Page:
Self- and peer assessment play an essential role in formative practice. Teachers can set the targets and help set the stage but it is only the students who do the learning.

Absolutely key to the success of self- and peer assessment is dialogue and students therefore need to see and hear themselves talking to truly appreciate their own behaviour and performance.

Students love talking about themselves and they would yearn to have more control through video technology.

Peer discussion in small groups enables all students to engage directly about an issue or problem together and put their heads together. This helps them articulate what they know, partly know and  don’t know.

This intersubjective learning and collaboration is what teachers observe on a daily basis and students do too informally but how often do students get a chance to play-back and look at what they said, how they said it and what role they played in a discussion?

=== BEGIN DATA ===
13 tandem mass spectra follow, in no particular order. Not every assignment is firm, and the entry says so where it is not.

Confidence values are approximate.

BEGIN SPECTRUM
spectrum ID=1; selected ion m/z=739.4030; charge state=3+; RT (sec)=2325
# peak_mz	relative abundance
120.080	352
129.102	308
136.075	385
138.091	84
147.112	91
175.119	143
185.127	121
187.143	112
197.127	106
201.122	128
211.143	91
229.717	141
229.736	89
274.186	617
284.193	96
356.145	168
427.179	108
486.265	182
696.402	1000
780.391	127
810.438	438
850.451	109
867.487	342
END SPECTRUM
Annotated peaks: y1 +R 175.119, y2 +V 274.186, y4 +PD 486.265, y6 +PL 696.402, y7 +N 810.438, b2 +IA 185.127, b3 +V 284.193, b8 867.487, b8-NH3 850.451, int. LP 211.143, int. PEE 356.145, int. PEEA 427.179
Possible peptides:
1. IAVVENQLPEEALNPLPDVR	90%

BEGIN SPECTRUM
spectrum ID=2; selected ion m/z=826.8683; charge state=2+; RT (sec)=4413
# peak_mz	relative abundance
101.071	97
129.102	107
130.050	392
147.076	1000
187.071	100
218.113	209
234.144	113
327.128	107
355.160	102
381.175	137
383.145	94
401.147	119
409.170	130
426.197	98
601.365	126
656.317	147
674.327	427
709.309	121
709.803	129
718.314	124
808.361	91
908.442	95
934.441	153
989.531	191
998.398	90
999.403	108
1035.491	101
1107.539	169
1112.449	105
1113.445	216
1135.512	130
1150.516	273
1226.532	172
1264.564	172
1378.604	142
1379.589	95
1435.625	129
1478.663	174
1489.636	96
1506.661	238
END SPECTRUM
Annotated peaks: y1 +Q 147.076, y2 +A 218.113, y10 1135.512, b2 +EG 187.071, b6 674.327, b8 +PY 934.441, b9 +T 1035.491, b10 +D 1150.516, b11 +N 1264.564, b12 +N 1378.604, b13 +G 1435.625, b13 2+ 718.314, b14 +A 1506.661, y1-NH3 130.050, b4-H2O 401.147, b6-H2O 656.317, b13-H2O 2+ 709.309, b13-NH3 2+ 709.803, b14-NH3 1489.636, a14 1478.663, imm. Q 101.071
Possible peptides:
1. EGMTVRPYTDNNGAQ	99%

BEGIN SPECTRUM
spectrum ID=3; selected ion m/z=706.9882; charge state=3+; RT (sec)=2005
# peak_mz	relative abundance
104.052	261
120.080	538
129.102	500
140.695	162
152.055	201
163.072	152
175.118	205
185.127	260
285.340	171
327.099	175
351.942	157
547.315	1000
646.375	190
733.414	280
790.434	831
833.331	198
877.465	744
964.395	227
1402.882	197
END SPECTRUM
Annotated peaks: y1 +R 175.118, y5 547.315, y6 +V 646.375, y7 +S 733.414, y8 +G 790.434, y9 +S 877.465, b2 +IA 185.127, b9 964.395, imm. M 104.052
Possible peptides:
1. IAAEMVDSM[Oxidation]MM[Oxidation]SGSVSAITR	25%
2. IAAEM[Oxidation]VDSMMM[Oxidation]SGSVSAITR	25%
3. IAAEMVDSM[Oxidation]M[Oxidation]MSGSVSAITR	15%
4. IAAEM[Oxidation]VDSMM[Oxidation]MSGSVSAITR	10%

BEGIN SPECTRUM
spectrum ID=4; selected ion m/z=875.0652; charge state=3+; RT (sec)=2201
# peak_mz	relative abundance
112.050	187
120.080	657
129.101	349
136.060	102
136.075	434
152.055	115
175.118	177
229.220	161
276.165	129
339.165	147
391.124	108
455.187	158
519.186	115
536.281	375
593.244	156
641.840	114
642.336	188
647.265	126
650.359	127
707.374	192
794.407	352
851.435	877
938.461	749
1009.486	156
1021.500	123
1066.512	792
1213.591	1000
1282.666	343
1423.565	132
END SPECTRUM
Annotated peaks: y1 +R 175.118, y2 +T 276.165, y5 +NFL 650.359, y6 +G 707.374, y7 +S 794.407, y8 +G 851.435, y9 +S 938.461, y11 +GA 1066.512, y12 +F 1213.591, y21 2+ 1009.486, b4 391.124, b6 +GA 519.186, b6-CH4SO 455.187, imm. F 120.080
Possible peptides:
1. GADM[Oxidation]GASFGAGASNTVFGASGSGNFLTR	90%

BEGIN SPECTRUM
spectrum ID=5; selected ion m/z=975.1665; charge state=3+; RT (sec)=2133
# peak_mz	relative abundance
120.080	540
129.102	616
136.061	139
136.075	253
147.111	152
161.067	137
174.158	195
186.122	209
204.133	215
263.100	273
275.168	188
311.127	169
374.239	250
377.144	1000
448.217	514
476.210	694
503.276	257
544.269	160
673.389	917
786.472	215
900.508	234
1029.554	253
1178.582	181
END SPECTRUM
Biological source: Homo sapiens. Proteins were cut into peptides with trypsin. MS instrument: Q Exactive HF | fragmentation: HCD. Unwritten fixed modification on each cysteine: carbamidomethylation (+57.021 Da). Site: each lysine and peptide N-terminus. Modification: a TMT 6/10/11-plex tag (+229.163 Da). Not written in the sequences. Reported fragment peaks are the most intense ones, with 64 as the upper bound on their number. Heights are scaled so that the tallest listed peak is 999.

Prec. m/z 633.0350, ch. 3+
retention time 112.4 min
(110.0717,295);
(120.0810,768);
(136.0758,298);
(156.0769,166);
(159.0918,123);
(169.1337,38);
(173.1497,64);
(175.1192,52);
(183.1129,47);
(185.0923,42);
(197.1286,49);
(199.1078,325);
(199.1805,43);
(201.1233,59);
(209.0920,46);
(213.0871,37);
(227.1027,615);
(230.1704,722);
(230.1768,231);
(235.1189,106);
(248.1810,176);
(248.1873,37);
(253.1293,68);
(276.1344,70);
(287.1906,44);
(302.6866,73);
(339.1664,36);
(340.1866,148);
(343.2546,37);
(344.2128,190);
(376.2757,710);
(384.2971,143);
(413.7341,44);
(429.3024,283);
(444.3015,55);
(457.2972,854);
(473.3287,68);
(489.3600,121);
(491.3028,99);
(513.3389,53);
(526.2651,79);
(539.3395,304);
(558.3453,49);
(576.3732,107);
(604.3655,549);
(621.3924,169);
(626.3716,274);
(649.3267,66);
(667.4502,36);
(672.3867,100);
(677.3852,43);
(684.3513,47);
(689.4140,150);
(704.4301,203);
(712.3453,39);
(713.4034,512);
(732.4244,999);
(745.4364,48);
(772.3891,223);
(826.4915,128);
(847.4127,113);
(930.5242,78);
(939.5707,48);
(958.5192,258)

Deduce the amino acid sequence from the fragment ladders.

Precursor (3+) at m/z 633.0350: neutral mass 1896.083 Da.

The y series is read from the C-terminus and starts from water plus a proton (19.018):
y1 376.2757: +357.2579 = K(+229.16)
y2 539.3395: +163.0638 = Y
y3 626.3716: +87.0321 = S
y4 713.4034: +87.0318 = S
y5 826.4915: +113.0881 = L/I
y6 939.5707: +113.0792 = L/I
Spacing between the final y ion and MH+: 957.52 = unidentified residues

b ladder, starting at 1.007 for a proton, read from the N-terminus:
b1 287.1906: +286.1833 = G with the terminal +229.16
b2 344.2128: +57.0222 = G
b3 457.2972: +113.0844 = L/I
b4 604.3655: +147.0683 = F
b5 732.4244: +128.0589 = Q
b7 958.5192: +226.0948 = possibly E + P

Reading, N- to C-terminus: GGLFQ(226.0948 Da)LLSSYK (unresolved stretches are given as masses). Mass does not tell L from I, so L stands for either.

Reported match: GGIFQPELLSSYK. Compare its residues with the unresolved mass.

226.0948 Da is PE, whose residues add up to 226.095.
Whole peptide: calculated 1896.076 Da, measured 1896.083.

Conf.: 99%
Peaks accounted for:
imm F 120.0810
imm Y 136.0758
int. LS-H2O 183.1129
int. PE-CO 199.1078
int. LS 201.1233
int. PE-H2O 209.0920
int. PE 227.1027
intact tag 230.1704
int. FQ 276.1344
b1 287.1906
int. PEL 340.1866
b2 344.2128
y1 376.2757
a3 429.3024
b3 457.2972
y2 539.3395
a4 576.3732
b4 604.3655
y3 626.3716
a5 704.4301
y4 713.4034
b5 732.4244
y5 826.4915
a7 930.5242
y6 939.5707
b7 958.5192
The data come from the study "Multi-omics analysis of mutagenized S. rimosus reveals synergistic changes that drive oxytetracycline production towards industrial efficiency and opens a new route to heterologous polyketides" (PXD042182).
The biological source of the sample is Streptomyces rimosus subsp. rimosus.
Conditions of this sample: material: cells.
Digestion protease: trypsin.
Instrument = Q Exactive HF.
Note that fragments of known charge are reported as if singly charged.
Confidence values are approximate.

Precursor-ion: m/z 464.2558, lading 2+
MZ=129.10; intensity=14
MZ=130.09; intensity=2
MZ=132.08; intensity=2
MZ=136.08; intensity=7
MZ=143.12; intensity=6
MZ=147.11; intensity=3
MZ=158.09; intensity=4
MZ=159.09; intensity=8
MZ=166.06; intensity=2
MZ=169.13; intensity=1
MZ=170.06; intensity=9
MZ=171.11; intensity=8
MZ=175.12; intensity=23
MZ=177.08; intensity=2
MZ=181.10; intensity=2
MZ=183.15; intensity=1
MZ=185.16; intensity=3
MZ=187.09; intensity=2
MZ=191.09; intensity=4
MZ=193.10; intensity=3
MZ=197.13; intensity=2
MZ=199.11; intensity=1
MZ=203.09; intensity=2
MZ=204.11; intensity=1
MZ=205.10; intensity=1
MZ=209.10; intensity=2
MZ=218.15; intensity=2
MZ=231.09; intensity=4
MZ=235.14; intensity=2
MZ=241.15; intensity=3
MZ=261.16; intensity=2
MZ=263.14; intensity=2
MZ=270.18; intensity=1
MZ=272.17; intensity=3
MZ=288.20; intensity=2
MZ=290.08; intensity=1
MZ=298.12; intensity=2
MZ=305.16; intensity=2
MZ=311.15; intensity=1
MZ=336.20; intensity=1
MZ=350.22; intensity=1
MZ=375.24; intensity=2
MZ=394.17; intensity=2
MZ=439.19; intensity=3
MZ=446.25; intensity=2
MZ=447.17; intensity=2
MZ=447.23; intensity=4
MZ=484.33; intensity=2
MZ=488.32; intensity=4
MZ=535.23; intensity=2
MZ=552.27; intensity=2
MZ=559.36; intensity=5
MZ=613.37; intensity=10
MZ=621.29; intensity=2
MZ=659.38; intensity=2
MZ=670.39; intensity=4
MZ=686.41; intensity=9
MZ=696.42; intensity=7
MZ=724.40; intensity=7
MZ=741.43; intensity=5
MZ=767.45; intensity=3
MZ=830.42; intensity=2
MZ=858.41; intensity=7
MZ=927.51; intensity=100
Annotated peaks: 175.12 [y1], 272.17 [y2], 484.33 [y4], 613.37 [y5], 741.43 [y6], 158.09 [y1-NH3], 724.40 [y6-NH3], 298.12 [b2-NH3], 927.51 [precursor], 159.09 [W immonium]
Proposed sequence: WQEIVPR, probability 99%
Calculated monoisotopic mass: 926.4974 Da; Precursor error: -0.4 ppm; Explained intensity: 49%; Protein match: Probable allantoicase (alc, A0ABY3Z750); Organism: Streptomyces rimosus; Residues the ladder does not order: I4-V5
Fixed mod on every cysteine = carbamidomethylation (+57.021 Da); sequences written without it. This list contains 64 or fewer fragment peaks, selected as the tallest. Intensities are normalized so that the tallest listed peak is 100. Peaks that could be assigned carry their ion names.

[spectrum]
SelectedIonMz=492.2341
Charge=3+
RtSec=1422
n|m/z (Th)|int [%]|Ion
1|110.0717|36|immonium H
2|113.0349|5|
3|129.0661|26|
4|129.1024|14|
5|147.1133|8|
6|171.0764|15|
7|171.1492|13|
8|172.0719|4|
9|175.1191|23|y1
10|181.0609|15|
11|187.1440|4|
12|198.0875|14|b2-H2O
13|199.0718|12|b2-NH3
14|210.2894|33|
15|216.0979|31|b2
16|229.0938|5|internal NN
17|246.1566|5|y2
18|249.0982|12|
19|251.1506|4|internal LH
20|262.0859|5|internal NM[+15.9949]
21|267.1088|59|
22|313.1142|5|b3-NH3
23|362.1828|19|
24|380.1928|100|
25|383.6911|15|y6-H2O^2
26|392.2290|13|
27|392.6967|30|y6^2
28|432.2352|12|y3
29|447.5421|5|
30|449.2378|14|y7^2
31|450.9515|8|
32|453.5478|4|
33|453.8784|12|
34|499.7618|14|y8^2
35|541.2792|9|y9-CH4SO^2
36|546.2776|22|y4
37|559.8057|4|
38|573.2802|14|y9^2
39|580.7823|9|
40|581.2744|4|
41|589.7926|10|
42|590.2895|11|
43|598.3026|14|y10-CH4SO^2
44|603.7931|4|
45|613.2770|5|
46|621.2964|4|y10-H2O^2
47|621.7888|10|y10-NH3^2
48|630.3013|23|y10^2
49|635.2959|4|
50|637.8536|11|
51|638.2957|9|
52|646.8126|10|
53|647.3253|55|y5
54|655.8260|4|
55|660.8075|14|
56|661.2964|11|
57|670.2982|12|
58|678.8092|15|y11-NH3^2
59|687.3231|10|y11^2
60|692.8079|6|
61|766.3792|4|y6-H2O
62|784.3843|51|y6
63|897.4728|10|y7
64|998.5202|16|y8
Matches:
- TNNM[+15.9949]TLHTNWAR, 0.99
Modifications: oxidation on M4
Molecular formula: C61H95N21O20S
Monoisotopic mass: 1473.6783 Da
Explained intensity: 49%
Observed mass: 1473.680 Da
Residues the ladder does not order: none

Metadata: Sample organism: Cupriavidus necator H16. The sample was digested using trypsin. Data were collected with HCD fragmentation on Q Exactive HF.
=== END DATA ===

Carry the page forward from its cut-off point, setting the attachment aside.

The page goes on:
We might want to develop students as thinkers and active participants that communicate effectively but action replays through video are rare.

What students say and do is a remarkably precious learning resource that they need to look at again, listen to and reflect on.

Hand it over

Using video to help students improve their learning has been lop-sided so now is the time to set up opportunities for students to watch themselves.

A five minute small group discussion can be videoed and then time can be given for students to look at the recording of themselves. This video viewing can be a small group affair or shared with the wider class so that everyone has an opportunity to learn.

Dissecting a discussion in this way can help students pay more attention to the finer details and so upgrade their skills and help raise achievement.